The Ultimate Safari

by Nadine Gordimer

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Historical Context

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Last Updated on May 6, 2015, by eNotes Editorial. Word Count: 674

South African Apartheid
It is impossible to understand Nadine Gordimer’s fiction without having an understanding of the system of racial segregation, known as apartheid, under which South Africans lived between 1948 and 1992. Gordimer’s work, perhaps more than the work of any other South African writer (including fellow white writers André Brink and J. M. Coetzee), is inextricably linked to her political views and lifelong resistance to apartheid. With the lone exception of an early autobiographical work, all of Gordimer’s work addresses the effect of apartheid on South Africans of all classes and races, so much so that the Vice President of International PEN Per Wästberg, writing on the official Nobel Prize web site, calls Gordimer ‘‘the Geiger counter of apartheid.’’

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Briefly, apartheid was a system of laws set up by the South African government designed to control the movements of the majority, non-white population. The laws dictated where blacks, Indians, and so-called ‘‘coloreds’’ could live and work and who they could marry. The purpose of apartheid was to allow the minority white population, which comprised less than 20 percent of the population, to consolidate political power and control over the majority population.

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As liberation movements during the 1960s and 1970s spread through Africa, many colonial powers lost control of their power bases and were forced to cede power to blacks. South Africa remained the lone exception, and until civil unrest began to spread through the country in the late 1980s and effectively undermine the government’s control over the black population, the South African government continued to exert its political hold. However, the liberation movements throughout the continent spread to the South African borders, with Mozambique and Zimbabwe being transformed into black-controlled, leftist governments. As a defensive mechanism designed to keep the ideas of liberation and equality from being spread through its own black population, South Africa financially and militarily supported rebel groups in the border areas of Mozambique and Zimbabwe; throughout the late 1970s and 1980s the rural populations of those countries suffered through the effects of guerilla warfare. Entire villages were uprooted, and refugee camps made up of civilians fleeing the war were established along the South African borders.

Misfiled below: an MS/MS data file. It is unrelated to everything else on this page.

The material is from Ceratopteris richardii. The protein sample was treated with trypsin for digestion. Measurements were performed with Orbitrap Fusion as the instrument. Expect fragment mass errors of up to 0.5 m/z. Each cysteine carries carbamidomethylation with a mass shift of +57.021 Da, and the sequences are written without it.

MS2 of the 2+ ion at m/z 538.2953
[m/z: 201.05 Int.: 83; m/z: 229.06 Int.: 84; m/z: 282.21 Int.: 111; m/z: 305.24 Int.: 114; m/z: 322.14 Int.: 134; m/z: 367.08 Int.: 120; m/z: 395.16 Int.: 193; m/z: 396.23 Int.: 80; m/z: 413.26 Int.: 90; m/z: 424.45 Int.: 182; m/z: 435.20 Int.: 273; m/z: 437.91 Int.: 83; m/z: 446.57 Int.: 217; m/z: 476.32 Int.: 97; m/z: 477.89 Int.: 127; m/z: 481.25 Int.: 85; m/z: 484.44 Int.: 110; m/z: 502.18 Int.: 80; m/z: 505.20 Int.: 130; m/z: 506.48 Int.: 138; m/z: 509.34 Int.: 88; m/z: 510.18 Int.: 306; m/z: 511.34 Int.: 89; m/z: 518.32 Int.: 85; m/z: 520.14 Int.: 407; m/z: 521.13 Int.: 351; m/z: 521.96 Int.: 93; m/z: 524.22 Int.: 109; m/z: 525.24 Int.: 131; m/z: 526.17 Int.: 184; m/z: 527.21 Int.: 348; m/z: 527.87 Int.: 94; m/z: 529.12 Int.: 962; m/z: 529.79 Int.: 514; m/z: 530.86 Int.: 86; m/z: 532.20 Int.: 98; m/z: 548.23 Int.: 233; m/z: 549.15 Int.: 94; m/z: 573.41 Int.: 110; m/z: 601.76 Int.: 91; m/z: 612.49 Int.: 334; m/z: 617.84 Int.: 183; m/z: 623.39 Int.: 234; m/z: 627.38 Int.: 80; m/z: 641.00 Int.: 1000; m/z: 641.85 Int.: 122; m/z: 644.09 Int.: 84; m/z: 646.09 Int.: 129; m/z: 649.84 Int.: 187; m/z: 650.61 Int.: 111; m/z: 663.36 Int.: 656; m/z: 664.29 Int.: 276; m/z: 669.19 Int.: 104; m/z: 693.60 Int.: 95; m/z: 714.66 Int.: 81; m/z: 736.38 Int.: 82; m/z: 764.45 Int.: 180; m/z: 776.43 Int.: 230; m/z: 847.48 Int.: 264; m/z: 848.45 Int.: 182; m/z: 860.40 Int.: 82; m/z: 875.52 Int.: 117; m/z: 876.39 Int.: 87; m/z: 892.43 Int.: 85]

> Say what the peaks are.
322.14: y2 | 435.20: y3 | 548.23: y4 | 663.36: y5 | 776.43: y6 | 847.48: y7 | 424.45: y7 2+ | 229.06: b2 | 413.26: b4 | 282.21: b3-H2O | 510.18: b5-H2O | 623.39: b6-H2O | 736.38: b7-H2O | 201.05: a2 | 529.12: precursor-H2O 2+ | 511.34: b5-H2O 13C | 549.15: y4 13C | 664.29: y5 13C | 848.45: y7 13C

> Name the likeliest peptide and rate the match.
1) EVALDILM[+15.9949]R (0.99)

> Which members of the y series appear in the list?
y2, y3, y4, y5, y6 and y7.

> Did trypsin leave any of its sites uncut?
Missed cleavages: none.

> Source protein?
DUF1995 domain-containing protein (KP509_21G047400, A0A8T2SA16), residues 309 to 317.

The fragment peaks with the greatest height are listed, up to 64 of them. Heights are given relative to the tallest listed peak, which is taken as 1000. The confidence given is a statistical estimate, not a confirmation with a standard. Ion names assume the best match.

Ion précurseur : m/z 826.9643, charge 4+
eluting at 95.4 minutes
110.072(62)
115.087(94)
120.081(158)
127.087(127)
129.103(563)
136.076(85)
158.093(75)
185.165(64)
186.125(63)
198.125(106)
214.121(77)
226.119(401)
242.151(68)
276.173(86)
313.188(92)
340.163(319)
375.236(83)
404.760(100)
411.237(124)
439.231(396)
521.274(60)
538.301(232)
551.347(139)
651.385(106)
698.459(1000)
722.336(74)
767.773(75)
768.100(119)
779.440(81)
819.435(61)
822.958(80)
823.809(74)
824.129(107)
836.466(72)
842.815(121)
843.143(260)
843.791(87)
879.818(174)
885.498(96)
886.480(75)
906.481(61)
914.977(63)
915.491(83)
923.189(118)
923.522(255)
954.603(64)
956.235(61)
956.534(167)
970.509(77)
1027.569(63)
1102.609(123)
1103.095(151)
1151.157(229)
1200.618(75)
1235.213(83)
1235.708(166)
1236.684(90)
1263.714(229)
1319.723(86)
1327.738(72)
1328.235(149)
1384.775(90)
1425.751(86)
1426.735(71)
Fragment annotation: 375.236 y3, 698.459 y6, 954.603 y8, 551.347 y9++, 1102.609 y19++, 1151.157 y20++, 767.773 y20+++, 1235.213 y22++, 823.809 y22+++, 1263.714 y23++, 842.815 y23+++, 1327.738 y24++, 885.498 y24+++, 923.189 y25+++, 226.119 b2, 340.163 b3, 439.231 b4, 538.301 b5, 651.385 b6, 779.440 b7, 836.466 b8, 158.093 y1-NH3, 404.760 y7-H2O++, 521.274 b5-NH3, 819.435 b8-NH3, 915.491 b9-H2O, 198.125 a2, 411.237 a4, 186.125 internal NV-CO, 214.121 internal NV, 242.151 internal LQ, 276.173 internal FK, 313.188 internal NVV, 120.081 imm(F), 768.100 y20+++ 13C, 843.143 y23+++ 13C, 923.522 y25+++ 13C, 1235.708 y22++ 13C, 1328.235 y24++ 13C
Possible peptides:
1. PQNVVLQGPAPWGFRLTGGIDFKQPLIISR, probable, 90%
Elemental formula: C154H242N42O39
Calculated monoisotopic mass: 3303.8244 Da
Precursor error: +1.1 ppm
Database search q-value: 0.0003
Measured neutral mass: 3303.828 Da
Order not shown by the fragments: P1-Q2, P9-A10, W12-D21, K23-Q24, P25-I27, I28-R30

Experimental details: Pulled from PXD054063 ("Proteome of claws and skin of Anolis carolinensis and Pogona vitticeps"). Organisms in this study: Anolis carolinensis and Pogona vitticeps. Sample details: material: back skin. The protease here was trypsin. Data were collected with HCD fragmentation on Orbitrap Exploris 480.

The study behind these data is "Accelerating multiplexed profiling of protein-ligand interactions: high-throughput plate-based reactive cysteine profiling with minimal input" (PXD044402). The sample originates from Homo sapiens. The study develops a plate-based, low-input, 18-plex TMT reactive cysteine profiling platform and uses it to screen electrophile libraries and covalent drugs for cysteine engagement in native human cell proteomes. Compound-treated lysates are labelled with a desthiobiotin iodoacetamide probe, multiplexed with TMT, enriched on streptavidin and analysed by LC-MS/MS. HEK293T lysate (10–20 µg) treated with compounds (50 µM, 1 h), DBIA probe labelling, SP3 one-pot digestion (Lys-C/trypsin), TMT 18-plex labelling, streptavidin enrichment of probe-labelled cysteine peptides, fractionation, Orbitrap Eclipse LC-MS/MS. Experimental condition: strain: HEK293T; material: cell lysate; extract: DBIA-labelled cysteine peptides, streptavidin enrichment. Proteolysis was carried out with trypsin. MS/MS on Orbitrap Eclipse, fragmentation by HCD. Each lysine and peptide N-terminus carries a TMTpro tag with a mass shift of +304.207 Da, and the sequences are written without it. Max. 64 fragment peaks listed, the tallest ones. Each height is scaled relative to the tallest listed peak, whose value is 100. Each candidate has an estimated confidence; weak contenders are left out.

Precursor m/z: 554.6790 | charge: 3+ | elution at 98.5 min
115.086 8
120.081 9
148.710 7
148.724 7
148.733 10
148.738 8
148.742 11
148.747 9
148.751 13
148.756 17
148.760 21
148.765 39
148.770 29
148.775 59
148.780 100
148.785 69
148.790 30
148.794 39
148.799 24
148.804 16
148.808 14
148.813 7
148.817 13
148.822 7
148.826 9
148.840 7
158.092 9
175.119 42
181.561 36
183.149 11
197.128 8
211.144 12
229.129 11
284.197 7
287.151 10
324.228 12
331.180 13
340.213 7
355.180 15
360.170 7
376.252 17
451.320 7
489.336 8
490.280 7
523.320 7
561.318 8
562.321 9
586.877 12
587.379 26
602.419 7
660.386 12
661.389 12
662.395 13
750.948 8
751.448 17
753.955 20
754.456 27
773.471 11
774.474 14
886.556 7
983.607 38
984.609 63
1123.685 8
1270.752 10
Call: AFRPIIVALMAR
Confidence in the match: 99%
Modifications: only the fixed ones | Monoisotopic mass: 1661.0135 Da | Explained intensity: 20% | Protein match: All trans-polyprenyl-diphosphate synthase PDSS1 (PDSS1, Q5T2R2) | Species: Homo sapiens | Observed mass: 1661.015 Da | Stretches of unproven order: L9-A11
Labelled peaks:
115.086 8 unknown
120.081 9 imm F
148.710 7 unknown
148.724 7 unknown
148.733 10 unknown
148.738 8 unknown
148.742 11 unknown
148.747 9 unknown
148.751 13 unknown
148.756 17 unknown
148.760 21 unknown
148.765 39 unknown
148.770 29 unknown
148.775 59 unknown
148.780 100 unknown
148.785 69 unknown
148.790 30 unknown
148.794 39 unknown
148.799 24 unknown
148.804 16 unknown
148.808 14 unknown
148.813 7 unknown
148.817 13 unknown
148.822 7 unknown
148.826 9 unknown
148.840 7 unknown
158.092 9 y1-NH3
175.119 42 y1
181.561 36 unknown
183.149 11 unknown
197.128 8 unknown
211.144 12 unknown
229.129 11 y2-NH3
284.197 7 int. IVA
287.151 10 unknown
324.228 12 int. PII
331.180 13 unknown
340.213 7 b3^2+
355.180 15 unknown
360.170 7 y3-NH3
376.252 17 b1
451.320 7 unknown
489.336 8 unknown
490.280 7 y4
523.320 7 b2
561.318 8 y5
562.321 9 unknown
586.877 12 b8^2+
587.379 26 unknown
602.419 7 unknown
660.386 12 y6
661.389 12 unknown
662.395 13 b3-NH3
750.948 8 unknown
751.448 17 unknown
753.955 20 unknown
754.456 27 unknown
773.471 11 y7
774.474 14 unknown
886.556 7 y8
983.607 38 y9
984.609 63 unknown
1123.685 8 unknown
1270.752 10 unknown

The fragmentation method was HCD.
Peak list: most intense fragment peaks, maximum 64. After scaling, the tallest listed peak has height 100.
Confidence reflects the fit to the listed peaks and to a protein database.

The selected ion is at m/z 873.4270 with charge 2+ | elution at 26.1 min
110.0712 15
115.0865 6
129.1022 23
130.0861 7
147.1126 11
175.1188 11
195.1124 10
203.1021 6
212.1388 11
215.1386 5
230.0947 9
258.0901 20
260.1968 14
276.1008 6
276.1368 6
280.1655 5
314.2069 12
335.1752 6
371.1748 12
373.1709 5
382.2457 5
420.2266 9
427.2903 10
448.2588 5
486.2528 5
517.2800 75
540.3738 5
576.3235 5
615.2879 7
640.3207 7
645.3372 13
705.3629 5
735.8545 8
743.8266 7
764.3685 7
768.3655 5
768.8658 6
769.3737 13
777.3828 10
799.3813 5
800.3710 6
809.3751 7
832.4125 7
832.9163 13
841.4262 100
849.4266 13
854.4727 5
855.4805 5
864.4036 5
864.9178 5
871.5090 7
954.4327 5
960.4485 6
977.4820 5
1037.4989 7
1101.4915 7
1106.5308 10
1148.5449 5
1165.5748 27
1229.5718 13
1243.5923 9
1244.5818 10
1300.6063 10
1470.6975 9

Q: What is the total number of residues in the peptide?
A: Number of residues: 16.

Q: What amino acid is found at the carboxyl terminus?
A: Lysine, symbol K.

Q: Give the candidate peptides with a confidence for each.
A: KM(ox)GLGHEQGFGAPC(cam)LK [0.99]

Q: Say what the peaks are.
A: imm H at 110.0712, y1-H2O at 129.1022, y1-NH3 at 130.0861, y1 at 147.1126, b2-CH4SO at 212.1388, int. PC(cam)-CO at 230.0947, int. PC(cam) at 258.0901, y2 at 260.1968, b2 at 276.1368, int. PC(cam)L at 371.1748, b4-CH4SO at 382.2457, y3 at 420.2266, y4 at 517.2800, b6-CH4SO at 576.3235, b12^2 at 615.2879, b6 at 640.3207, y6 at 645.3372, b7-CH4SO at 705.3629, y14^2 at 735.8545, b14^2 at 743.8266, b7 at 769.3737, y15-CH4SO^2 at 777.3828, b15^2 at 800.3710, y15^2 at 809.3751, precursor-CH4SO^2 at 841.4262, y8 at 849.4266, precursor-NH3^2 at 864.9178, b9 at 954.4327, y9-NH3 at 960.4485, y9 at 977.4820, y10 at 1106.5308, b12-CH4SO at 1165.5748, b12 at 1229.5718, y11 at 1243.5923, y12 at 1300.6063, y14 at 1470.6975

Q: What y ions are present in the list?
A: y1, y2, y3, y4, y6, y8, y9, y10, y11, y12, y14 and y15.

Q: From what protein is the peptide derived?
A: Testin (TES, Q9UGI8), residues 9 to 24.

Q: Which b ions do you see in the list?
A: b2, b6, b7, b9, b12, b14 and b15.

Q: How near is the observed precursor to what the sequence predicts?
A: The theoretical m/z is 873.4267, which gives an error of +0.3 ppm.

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Latest answer posted November 29, 2010, 8:13 pm (UTC)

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This is the political and military background to ‘‘The Ultimate Safari.’’ The narrator’s family are, by all accounts, nonpolitical rural peasants who are forced into the war. The father is presumably killed in combat, and though the mother’s fate is less clear, it is presumed that she was kidnapped or killed by the rebel forces. After a series of rebel raids that have left the villages destitute, the narrator’s family, along with other members of their village, are forced to make the long trek through Kruger Park to one of the South African refugee camps.

Censorship and the Works of Nadine Gordimer
As part of the efforts to control its black population, the South African government strictly controlled the news and dissemination of information during much of Gordimer’s writing career. The press was either state-run or state-controlled, and severe measures of censorship were taken to control the information coming into and going out of the country. An outspoken critic of censorship, Gordimer saw several of her works banned upon publication, including her novel Burger’s Daughter, which was banned as a result of the Soweto uprisings. Because of this publishing climate, many of Gordimer’s novels and stories, including ‘‘The Ultimate Safari’’ and several other of the stories that make up the collection Jump and Other Stories, were published in Great Britain and the United States before being published in her native South Africa.

Ironically, for several years following the demise of apartheid in 1992, Gordimer’s 1981 novel July’s People was banned in a South Africa school district for being ‘‘deeply racist, superior and patronising. . . .’’ The ban, which also affected several other notable works, including Shakespeare’s Hamlet, was eventually lifted after hundreds of writers from around the world protested, but not before Gordimer publicly compared the school board to the censors of the old apartheid regime.

Literary Style